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miR-1323 suppresses bone mesenchymal stromal cell osteogenesis and fracture healing via inhibiting BMP4/SMAD4 signaling

Abstract

Background

Atrophic non-union fractures show no radiological evidence of callus formation within 3 months of fracture. microRNA dysregulation may underlie the dysfunctional osteogenesis in atrophic non-union fractures. Here, we aimed to analyze miR-1323 expression in human atrophic non-union fractures and examine miR-1323’s underlying mechanism of action in human mesenchymal stromal cells.

Methods

Human atrophic non-union and standard healing fracture specimens were examined using H&E and Alcian Blue staining, immunohistochemistry, qRT-PCR, immunoblotting, and ALP activity assays. The effects of miR-1323 mimics or inhibition on BMP4, SMAD4, osteogenesis-related proteins, ALP activity, and bone mineralization were analyzed in human mesenchymal stromal cells. Luciferase reporter assays were utilized to assay miR-1323’s binding to the 3'UTRs of BMP4 and SMAD4. The effects of miR-1323, BMP4, and SMAD4 were analyzed by siRNA and overexpression vectors. A rat femur fracture model was established to analyze the in vivo effects of antagomiR-1323 treatment.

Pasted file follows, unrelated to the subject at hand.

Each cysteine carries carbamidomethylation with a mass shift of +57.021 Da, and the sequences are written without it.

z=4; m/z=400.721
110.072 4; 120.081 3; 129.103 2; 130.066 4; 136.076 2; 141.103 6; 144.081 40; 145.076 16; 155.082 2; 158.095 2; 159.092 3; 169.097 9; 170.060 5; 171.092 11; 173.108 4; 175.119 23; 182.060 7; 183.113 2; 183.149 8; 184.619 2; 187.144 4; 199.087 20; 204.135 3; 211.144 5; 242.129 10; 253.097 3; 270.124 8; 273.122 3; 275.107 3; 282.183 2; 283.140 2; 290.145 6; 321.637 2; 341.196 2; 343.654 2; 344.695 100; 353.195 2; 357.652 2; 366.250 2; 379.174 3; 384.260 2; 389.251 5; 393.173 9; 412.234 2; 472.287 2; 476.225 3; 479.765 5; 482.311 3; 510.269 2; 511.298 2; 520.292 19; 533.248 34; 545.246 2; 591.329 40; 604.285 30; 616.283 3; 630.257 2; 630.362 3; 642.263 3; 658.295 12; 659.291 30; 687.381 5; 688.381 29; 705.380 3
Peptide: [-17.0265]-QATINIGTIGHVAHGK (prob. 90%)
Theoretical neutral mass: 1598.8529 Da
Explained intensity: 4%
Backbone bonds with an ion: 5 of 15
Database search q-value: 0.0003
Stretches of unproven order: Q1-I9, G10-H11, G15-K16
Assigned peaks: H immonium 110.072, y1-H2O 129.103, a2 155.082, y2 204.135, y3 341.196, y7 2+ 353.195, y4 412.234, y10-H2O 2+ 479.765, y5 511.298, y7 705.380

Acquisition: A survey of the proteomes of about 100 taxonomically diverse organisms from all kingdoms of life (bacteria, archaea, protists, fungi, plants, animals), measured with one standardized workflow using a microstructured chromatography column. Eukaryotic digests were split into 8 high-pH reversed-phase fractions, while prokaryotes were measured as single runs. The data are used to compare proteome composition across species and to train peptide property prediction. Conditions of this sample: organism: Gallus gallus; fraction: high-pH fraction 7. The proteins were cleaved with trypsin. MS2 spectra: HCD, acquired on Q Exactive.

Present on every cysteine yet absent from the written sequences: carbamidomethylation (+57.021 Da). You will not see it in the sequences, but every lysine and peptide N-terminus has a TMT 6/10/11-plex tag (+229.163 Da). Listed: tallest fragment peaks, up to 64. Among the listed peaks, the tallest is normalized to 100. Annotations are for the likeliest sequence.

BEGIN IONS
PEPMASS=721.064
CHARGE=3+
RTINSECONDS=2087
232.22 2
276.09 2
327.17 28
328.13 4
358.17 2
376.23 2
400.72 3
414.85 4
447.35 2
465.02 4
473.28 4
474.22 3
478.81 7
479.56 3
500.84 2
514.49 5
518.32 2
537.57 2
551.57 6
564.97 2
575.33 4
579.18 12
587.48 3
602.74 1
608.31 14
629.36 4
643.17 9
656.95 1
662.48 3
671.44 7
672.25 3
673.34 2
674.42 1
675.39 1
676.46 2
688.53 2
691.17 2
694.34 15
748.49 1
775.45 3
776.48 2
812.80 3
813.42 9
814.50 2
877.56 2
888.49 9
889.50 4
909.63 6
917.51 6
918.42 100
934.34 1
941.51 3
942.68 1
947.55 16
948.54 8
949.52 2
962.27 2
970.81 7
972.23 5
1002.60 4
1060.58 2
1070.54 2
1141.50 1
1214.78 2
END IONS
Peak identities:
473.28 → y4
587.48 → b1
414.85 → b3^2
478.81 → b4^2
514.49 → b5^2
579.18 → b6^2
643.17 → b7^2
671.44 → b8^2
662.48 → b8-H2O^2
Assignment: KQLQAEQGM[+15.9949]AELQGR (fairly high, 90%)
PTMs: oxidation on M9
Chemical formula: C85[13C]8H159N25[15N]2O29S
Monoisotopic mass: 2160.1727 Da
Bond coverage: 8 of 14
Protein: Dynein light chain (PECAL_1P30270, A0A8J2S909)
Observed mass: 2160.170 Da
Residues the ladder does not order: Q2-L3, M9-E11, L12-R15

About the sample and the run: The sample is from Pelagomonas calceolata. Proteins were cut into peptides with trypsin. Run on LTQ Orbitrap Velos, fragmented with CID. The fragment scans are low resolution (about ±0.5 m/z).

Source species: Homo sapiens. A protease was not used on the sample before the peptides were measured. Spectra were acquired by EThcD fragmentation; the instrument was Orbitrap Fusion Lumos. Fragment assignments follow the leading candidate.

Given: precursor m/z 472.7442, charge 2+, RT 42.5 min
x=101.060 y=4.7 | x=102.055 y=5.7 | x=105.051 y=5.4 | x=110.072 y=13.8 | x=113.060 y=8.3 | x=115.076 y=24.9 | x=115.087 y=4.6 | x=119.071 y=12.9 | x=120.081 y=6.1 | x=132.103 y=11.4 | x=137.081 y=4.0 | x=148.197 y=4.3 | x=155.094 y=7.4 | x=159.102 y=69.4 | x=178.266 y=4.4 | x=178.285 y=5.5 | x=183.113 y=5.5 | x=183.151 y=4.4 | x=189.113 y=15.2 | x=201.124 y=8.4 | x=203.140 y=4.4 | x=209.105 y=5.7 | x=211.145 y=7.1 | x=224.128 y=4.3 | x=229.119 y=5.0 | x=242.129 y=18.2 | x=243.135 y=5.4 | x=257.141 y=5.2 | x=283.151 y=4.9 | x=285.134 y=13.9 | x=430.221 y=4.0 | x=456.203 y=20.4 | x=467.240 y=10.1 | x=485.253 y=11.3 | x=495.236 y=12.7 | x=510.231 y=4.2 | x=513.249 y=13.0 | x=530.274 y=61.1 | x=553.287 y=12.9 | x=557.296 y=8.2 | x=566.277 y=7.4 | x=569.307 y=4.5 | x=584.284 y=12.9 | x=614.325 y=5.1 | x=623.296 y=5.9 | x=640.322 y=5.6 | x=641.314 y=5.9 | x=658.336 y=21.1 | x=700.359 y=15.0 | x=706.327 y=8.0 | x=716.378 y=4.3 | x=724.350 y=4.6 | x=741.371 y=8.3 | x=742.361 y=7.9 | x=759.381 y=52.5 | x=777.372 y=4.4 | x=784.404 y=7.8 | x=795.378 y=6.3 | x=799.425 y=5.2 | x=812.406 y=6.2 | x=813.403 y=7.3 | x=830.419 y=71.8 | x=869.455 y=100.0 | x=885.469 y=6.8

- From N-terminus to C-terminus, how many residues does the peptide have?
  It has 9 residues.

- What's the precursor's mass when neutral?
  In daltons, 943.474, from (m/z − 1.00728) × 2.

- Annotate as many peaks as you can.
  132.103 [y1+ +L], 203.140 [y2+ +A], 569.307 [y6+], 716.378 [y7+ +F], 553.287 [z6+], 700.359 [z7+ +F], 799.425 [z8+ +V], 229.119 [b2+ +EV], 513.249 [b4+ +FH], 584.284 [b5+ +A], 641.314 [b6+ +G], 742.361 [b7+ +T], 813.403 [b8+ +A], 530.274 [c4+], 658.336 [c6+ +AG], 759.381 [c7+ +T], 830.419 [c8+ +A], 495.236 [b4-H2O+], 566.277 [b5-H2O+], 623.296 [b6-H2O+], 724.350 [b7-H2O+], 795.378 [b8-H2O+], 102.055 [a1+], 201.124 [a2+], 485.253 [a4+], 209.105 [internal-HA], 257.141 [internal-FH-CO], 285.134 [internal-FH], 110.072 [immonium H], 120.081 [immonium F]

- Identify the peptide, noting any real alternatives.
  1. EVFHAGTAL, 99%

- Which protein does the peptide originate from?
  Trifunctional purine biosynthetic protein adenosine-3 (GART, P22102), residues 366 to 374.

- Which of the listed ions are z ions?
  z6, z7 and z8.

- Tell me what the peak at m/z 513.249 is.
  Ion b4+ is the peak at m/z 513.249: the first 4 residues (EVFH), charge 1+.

Results

miR-1323 was upregulated in human atrophic non-union fractures. Atrophic non-union was associated with downregulation of BMP4 and SMAD4 as well as the osteogenic markers ALP, collagen I, and RUNX2. In vitro, miR-1323 suppressed BMP4 and SMAD4 expression by binding to the 3'UTRs of BMP4 and SMAD4. Moreover, miR-1323’s inhibition of BMP4 and SMAD4 inhibited mesenchymal stromal cell osteogenic differentiation via modulating the nuclear translocation of the transcriptional co-activator TAZ. In vivo, antagomiR-1323 therapy facilitated the healing of fractures in a rat model of femoral fracture.

Conclusions

This evidence supports the miR-1323/BMP4 and miR-1323/SMAD4 axes as novel therapeutic targets for atrophic non-union fractures.

Introduction